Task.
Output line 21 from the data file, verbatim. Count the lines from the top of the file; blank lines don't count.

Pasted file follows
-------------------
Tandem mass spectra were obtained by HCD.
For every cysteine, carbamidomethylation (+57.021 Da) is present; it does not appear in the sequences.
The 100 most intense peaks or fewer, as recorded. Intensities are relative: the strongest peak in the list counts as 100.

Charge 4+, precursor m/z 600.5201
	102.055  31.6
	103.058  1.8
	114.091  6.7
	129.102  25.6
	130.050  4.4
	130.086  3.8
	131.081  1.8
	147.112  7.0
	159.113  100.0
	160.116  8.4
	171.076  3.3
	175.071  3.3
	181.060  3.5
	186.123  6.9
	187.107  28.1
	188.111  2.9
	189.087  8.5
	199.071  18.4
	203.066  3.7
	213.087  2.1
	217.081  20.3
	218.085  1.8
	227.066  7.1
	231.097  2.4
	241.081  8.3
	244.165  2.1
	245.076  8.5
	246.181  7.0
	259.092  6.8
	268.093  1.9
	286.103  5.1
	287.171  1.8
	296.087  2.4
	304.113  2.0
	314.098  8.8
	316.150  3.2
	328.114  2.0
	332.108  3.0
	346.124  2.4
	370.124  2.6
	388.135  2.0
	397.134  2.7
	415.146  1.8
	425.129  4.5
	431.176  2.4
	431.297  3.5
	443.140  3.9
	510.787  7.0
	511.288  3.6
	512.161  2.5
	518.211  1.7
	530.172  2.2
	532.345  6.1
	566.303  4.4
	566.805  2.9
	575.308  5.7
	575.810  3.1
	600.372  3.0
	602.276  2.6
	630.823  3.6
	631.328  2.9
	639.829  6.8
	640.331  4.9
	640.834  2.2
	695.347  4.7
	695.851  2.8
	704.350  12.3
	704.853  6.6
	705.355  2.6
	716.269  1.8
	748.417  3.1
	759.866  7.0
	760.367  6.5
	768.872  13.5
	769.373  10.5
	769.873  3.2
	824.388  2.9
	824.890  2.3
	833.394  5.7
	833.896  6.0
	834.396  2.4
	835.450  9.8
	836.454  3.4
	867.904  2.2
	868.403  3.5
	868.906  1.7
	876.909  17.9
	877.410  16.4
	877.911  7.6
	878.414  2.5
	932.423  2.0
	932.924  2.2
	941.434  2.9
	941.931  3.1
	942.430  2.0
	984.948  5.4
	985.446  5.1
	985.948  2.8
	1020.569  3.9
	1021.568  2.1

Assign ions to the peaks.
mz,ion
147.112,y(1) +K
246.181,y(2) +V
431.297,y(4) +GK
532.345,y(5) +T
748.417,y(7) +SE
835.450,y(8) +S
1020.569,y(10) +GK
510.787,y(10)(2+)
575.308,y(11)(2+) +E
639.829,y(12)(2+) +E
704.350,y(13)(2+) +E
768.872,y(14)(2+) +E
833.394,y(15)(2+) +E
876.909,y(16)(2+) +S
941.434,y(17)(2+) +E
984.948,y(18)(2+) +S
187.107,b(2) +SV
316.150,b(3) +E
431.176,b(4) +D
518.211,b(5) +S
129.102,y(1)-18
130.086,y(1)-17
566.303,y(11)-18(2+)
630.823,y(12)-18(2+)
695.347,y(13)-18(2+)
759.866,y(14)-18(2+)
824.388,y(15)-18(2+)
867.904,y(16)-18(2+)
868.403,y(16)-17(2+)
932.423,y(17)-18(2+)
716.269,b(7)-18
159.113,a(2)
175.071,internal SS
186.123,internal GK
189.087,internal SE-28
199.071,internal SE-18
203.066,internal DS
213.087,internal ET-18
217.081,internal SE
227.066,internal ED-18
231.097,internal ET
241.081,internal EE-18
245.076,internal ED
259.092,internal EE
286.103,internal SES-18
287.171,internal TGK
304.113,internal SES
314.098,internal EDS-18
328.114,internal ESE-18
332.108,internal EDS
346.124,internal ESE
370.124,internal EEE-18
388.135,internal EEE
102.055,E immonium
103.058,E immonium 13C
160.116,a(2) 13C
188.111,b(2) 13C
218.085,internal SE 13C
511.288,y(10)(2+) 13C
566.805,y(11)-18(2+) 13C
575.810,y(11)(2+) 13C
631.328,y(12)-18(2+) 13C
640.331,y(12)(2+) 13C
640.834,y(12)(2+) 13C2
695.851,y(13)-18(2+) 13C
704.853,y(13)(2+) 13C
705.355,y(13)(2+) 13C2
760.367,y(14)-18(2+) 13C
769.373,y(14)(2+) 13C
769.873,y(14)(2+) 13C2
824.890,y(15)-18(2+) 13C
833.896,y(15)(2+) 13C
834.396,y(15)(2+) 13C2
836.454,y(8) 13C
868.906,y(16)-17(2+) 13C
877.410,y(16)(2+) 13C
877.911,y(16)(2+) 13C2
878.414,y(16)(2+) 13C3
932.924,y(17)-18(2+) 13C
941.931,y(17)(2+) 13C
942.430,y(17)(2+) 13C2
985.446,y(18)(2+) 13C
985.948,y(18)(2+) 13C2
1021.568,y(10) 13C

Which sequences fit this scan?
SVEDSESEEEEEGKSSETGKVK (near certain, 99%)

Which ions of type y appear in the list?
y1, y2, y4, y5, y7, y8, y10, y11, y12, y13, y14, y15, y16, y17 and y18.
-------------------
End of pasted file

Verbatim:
	189.087  8.5